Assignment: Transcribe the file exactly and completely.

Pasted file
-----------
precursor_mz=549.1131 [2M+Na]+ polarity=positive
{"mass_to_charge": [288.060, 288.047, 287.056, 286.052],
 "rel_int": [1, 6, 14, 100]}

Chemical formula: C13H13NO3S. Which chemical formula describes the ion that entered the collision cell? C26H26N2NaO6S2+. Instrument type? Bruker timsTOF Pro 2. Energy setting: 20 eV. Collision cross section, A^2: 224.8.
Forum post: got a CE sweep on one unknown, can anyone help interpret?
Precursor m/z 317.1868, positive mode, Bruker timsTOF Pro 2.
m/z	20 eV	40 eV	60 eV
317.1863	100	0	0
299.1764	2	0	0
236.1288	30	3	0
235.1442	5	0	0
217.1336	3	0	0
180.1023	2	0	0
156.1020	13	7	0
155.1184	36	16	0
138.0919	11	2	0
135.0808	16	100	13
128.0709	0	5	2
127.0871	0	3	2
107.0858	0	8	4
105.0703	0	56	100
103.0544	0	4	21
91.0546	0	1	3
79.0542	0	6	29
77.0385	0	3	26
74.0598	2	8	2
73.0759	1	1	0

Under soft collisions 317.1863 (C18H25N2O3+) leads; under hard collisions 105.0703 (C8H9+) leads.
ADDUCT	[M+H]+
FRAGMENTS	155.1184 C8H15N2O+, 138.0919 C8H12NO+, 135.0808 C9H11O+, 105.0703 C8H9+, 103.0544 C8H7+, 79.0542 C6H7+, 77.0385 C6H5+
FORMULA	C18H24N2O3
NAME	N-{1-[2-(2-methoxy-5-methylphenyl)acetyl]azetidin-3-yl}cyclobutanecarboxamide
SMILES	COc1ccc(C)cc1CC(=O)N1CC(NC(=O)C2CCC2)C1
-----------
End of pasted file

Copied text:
precursor_mz=549.1131 [2M+Na]+ polarity=positive
{"mass_to_charge": [288.060, 288.047, 287.056, 286.052],
 "rel_int": [1, 6, 14, 100]}

Chemical formula: C13H13NO3S. Which chemical formula describes the ion that entered the collision cell? C26H26N2NaO6S2+. Instrument type? Bruker timsTOF Pro 2. Energy setting: 20 eV. Collision cross section, A^2: 224.8.
Forum post: got a CE sweep on one unknown, can anyone help interpret?
Precursor m/z 317.1868, positive mode, Bruker timsTOF Pro 2.
m/z	20 eV	40 eV	60 eV
317.1863	100	0	0
299.1764	2	0	0
236.1288	30	3	0
235.1442	5	0	0
217.1336	3	0	0
180.1023	2	0	0
156.1020	13	7	0
155.1184	36	16	0
138.0919	11	2	0
135.0808	16	100	13
128.0709	0	5	2
127.0871	0	3	2
107.0858	0	8	4
105.0703	0	56	100
103.0544	0	4	21
91.0546	0	1	3
79.0542	0	6	29
77.0385	0	3	26
74.0598	2	8	2
73.0759	1	1	0

Under soft collisions 317.1863 (C18H25N2O3+) leads; under hard collisions 105.0703 (C8H9+) leads.
ADDUCT	[M+H]+
FRAGMENTS	155.1184 C8H15N2O+, 138.0919 C8H12NO+, 135.0808 C9H11O+, 105.0703 C8H9+, 103.0544 C8H7+, 79.0542 C6H7+, 77.0385 C6H5+
FORMULA	C18H24N2O3
NAME	N-{1-[2-(2-methoxy-5-methylphenyl)acetyl]azetidin-3-yl}cyclobutanecarboxamide
SMILES	COc1ccc(C)cc1CC(=O)N1CC(NC(=O)C2CCC2)C1